Lack of mental health resources increases demand on NV’s child protection system, administrators say

The shortage of mental health care providers in Nevada is putting additional strain on the state’s child welfare systems, county administrators told lawmakers last week.

New data presented to an interim legislative committee on health and human services last week suggests what administrators of child and family welfare programs have long been saying: that some children end up in the custody of the State due to mental health issues that could have been resolved sooner.

Nevada has a higher overall rate of children in state care – 6.3 per 1,000 children compared to 5.6 per 100,000 children nationally

According to the 2020 Child Abuse Report from the U.S. Department of Health and Human Services, nearly nine out of 10 children — or 89% — placed in Nevada’s foster care system are removed from their homes due to neglect. Nationally, 65% of children are…

“Neglect” as a classification for removing a child from their home can encompass many situations, but one of the contributing factors identified by state administrators is mental health.

“When a child is removed from an adult caregiver who is not receiving mental health treatment and is unable to care for their child, it enters our system as neglect,” said Timothy Burch, service department administrator. to the Clark County family. . “We asked earlier why our neglect rate is so high. It is a contributing factor. »

burch noted that so far, more than 80 children have been placed in the Clark County child welfare system since August because their parents could not provide for the child’s mental health needs. The current pace suggests that “well over 120” children this year will be released to the county for this reason.

“We desperately need more help with mental health treatment and wraparound services for children in our community,” Burch added, “so they don’t end up in the welfare of the childhood.”

Ryan Gustafson, director of children’s services at the Washoe County Social Services Agency, also identified mental health services as one of the agency’s main challenges. He said intensive treatment options have declined in Washoe County, referring to the closure of West Hills Hospital and the Safe and Growing Project – in addition to a general decrease in available psychiatric services.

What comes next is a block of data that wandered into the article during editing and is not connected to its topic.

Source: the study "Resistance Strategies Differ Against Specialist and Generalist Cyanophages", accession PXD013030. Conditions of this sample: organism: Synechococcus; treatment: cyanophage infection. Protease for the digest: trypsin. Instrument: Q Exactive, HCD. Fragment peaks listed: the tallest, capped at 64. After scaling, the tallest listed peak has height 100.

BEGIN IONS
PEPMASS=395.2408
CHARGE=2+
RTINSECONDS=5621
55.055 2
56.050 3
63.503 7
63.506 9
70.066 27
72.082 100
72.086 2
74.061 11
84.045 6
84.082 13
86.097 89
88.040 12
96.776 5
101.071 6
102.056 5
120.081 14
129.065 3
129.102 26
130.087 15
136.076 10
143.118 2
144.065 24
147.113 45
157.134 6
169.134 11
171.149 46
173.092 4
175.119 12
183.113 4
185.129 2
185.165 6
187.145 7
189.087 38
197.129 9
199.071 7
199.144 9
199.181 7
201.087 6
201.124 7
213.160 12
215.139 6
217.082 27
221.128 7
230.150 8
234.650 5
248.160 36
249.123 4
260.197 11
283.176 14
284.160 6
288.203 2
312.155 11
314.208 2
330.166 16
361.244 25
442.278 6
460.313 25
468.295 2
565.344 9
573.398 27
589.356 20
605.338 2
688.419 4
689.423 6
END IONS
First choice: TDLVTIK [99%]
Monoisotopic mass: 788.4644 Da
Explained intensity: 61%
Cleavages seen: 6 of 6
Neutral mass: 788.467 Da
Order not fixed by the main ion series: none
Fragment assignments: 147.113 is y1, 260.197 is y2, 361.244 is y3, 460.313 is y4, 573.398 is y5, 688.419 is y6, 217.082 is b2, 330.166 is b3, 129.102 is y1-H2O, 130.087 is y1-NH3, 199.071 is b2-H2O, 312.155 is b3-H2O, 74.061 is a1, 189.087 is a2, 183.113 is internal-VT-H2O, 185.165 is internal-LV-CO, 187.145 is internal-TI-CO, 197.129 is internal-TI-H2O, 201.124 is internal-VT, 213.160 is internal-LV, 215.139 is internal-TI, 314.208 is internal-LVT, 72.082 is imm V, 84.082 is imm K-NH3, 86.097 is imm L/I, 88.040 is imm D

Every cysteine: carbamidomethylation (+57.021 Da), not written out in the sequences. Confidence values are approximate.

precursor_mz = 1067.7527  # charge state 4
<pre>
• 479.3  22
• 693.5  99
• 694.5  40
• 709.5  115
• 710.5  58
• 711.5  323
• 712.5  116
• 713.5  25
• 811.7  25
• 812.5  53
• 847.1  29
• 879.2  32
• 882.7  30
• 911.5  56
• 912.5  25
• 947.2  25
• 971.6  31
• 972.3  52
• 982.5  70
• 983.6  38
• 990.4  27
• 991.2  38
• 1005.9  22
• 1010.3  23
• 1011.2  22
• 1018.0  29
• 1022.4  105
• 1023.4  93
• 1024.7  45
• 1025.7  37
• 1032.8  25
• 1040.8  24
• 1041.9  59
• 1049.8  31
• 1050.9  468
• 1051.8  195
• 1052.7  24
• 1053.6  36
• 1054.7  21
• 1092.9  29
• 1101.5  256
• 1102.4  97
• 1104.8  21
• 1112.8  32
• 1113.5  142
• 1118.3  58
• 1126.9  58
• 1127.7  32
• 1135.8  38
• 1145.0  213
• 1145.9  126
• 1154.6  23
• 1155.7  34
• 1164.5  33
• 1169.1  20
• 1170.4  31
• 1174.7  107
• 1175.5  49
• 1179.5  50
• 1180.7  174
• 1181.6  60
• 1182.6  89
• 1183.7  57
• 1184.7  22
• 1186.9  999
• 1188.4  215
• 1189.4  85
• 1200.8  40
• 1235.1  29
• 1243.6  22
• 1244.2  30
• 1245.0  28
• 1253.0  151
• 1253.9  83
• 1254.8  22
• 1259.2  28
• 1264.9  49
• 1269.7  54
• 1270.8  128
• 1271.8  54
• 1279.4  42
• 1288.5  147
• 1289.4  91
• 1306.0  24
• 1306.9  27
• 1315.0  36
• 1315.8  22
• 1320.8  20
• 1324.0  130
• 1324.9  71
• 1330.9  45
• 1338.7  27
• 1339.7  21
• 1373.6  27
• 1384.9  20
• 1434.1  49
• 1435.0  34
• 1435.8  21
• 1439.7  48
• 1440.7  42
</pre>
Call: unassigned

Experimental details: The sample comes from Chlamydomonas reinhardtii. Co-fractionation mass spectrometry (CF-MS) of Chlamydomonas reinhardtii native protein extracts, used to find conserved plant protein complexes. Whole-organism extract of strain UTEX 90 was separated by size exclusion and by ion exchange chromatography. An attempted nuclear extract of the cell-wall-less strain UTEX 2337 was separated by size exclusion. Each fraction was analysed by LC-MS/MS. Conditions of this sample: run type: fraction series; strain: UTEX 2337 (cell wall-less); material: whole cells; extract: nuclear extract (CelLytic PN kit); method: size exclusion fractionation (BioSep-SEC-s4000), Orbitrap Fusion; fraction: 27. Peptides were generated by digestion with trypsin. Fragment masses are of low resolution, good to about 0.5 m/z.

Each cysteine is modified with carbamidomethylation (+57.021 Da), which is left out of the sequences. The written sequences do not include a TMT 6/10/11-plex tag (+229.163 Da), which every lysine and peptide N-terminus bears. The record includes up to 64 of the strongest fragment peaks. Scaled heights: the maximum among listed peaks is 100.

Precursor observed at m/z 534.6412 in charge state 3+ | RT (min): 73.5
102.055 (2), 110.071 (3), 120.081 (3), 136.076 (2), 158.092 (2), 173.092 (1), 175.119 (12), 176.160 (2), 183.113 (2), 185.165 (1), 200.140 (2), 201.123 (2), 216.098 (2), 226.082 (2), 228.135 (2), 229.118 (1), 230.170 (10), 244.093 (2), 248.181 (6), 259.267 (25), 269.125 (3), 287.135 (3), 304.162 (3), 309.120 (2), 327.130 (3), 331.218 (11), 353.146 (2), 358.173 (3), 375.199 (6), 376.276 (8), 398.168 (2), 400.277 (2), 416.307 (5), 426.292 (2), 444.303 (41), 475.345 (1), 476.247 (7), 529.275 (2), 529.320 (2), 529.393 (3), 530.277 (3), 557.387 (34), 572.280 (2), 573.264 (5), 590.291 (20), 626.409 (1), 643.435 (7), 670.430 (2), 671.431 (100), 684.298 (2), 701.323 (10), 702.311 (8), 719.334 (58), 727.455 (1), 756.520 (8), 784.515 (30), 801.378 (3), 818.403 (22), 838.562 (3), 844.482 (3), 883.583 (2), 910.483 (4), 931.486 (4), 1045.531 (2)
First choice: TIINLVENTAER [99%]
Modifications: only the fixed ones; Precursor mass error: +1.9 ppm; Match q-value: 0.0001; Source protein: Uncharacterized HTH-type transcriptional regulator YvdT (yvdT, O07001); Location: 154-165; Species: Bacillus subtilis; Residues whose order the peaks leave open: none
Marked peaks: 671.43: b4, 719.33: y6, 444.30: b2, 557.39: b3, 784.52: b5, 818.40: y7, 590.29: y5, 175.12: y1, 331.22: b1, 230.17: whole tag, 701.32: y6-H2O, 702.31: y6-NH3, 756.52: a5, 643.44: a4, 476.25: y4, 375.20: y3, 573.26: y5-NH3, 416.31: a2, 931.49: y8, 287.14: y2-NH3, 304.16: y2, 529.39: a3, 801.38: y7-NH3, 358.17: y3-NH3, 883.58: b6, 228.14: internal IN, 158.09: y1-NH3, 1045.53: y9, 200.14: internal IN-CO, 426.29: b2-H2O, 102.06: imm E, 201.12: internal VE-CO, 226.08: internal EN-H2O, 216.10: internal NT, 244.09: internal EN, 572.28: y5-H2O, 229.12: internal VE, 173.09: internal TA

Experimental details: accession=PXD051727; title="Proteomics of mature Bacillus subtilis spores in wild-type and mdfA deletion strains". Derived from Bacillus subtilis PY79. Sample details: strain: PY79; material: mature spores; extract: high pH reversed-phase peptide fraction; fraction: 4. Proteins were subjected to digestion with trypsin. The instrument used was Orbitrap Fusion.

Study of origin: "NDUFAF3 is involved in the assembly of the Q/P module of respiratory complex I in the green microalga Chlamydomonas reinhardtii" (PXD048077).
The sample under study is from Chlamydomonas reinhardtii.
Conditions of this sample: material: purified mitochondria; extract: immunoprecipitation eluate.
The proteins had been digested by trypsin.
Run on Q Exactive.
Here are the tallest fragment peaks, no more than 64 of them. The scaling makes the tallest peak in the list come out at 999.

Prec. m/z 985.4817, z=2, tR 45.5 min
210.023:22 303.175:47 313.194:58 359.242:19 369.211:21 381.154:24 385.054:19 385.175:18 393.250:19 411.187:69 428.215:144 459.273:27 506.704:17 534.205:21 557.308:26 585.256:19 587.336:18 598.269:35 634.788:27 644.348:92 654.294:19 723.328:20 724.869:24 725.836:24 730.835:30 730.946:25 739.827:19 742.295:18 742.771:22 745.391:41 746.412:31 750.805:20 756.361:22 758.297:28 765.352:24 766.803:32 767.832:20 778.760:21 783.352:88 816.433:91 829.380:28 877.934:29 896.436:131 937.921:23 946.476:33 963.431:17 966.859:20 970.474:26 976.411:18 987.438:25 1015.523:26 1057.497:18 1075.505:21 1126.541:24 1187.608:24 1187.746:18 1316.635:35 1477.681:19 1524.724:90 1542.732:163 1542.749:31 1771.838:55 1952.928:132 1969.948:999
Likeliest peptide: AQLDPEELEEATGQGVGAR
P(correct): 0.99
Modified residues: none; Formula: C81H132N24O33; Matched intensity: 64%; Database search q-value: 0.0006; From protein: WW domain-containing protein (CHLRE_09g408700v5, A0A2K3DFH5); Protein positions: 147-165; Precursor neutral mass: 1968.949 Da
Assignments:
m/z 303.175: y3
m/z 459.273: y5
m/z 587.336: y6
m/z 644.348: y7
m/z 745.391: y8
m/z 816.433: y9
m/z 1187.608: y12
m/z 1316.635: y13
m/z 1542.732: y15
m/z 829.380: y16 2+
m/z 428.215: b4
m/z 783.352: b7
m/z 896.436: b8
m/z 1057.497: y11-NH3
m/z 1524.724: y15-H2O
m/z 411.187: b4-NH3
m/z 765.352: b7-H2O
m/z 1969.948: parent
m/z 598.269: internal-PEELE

The Safe and Growing Project offered free therapeutic day treatment to children aged 3 to 7 who were victims of crime, such as neglect and abuse. It served up to 36 children a day, according to KOLOwho presented the program and its risk of closure due to a lack of funding last year.

West Hills Hospital closed in december after the company conducted a “comprehensive review and assessment of multiple factors, including the cost of renovating aging infrastructure,” according to local reports. The behavioral hospital, opened in 1981, has 95 beds, including 35 for children.

“We lost one of our two psychiatric hospitals,” Gustafson said, “so when the kids (need help) they now go to medical hospitals where they are waiting for a bed in the one hospital psychiatry that we have left. This creates backlogs. And that creates undue hardship and stressors for children and families.

The problem is further exacerbated by the fact that community programs have their own enrollment delays or limit the number of Medicaid beneficiaries they accept, he added.

The closure of West Hills Hospital prompted some, including Mayor of Reno Hillary Schieveto appeal to the American Rescue Plan Act’s allocation of dollars to mental health resources.

According to Reno-Gazette NewspaperGovernor Steve Sisolak promised during a December meeting with northern Nevada mental health service providers do his best to free up ARPA money for the cause, but noted that “the (federal funding) is not as flexible as I would like”.

The Nevada Department of Health and Human Services announced earlier this month that more than $43 million in ARPA money would be earmarked for grants to support behavioral health programs, including $14.9 million for “Crisis Services and Stabilization,” $4.9 million for direct services and treatment, $3.1 million for “Services for Pregnant Women and Women with Children,” and $2.2 million for dollars for “early serious mental illness”.

More than 40 private, public, nonprofit and community coalitions are expected to benefit, according to a press release.

Separately, Clark County commissioners last week approved a $1.9 million contract with Silver State Pediatric Behavioral Services through June 2023 to provide long-term hospital care for children in the care of the county. Silver State will provide up to six beds for inpatient treatment of children who need more intensive help — a move that should ease conditions at Child Haven, the county’s temporary housing for abused and neglected children, which workers have described as an understaffed and ill-equipped landfill for children with mental health issues.

Sisolak also spoke of a $20 million ARPA-funded investment in a 9-8-8 phone number that will connect people around the clock to trained counselors at the National Suicide Prevention Lifeline. The hotline is expected to launch in July.

The shortage of mental health providers and resources in Nevada is well documented. Mental Health America has classified Nevada as dead last in his overall mental health ranking, indicating a higher prevalence of mental illness and lower access to care. In the subcategories, Nevada ranked last for youth mental health, second-to-last for overall access to care, and 47th for adult mental health.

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